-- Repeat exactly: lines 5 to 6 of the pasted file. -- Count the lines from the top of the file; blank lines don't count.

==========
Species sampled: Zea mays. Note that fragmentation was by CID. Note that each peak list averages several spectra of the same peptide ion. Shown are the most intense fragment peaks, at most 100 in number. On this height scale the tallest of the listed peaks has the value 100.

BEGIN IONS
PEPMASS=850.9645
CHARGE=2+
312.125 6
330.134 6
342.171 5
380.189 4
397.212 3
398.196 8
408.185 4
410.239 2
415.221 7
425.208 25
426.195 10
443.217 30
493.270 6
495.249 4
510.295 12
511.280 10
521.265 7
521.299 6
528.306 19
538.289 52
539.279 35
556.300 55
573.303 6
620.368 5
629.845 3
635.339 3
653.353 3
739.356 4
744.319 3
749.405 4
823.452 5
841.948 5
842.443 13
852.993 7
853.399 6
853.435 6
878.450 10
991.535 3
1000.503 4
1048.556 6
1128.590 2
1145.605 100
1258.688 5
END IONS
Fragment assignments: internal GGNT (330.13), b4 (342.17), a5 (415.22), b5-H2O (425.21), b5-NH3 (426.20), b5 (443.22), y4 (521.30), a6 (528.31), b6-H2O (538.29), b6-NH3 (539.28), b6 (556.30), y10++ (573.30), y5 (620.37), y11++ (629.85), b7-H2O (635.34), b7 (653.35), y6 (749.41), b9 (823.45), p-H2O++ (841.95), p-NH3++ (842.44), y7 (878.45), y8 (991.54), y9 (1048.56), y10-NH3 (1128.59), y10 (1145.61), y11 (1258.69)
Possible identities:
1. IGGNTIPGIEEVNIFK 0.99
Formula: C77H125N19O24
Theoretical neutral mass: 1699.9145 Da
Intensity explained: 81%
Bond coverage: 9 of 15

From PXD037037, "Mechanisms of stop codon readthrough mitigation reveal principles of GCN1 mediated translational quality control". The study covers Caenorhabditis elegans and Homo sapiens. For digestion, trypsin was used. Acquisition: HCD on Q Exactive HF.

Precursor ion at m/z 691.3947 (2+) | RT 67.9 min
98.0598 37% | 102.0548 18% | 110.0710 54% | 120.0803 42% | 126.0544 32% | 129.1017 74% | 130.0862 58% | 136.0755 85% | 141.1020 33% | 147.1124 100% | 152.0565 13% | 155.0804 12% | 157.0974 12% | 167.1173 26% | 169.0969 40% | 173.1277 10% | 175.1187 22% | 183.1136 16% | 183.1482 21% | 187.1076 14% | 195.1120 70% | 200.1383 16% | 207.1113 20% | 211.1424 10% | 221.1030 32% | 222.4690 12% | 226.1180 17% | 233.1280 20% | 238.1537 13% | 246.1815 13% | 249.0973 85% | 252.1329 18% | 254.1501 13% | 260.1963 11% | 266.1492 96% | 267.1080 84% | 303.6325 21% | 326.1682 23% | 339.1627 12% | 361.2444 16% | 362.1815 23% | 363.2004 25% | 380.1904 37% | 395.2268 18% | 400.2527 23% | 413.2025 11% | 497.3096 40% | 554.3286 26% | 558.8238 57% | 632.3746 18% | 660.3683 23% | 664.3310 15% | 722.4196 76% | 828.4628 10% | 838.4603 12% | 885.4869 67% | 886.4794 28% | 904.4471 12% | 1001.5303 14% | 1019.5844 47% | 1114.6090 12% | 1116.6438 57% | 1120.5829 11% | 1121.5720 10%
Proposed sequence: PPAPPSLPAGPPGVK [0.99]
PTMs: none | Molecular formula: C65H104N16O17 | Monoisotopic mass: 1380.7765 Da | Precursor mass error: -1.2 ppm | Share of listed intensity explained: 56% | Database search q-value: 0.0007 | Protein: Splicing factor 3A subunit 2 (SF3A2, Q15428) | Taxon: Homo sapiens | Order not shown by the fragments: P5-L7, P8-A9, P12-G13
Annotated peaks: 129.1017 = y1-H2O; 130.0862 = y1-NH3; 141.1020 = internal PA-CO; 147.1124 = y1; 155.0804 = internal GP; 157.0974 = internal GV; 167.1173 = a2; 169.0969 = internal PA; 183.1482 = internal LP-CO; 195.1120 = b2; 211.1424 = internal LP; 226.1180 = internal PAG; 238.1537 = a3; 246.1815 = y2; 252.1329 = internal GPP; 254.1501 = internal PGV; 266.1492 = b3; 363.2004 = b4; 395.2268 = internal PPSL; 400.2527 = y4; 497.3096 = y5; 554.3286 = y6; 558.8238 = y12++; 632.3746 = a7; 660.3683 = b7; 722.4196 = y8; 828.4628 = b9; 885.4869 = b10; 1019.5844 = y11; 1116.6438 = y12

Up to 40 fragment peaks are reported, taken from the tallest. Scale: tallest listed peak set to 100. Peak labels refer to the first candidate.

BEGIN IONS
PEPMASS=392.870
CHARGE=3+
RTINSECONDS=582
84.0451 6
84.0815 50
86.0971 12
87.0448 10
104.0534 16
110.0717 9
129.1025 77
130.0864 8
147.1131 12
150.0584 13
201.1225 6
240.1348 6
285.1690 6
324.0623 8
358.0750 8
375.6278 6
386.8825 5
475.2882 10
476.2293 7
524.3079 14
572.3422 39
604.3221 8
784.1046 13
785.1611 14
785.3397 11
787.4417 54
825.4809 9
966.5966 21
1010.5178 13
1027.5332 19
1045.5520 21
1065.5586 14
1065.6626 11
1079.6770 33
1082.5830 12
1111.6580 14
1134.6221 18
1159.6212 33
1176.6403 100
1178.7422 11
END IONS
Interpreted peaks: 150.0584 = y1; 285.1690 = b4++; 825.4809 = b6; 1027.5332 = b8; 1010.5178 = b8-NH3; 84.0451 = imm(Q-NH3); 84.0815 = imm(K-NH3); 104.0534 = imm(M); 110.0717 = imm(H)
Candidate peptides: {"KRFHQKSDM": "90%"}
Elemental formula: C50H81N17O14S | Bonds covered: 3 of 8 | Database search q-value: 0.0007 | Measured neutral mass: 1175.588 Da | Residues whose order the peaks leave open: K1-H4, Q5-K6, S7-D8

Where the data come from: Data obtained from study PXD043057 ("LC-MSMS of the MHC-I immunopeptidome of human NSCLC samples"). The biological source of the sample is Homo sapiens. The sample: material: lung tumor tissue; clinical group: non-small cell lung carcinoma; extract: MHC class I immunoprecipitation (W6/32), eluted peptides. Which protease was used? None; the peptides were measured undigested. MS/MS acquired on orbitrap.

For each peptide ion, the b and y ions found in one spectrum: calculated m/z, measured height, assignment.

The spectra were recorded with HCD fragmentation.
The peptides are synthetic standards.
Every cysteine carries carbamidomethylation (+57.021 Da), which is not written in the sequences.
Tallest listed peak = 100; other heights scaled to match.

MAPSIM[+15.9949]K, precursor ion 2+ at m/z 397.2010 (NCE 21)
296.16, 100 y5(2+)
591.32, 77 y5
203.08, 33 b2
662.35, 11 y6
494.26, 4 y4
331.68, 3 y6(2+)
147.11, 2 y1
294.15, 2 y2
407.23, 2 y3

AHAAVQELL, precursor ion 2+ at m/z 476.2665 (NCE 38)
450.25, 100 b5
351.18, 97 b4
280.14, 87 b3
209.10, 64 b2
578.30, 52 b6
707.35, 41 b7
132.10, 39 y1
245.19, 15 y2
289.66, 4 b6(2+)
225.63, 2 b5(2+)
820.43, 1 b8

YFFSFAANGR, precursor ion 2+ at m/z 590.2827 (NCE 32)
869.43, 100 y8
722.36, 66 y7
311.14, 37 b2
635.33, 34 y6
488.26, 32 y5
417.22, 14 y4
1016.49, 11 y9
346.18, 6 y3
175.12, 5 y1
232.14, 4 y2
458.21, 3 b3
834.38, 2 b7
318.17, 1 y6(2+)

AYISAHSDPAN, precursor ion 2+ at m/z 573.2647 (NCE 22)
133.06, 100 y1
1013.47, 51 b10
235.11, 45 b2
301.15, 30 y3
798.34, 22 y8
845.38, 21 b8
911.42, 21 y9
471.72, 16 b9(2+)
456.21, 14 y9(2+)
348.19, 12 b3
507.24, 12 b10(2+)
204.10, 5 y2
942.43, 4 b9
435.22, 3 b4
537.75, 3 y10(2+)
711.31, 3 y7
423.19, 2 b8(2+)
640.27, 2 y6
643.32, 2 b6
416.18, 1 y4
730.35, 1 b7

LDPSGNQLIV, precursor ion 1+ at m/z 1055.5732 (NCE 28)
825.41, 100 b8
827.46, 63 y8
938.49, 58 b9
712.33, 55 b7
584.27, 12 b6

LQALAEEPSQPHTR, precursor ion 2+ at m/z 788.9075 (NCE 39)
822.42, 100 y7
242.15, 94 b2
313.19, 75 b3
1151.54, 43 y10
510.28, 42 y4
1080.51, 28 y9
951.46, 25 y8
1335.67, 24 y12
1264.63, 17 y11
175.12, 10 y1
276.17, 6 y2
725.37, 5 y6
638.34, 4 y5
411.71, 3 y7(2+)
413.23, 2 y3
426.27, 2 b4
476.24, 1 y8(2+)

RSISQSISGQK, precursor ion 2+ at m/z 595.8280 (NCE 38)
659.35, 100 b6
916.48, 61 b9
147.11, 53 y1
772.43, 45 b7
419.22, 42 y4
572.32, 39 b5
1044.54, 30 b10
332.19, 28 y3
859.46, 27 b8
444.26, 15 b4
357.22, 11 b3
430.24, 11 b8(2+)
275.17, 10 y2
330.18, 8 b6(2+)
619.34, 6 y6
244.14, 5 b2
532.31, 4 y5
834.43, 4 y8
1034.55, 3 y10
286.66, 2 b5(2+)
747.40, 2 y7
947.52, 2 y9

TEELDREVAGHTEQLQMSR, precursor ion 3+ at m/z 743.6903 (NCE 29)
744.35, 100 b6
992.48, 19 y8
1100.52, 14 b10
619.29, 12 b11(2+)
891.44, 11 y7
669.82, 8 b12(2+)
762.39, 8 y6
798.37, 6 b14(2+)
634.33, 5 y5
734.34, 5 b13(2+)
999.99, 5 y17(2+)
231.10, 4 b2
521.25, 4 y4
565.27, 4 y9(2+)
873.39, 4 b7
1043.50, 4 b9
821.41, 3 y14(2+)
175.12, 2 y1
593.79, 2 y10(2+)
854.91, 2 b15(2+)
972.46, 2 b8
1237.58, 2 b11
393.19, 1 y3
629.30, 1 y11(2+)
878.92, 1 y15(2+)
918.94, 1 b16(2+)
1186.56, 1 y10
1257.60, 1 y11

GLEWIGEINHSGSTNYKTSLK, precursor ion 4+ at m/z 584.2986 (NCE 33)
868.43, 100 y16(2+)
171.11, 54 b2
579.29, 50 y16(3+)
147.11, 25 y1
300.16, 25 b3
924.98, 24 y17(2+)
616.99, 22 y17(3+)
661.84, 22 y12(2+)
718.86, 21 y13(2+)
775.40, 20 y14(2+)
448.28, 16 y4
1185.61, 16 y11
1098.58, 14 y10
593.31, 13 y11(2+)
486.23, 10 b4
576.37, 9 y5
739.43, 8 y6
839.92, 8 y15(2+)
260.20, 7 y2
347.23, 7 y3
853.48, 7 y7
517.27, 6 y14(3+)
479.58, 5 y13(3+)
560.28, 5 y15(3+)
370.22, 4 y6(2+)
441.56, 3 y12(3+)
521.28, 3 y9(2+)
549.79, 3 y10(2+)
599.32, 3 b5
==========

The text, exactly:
312.125 6
330.134 6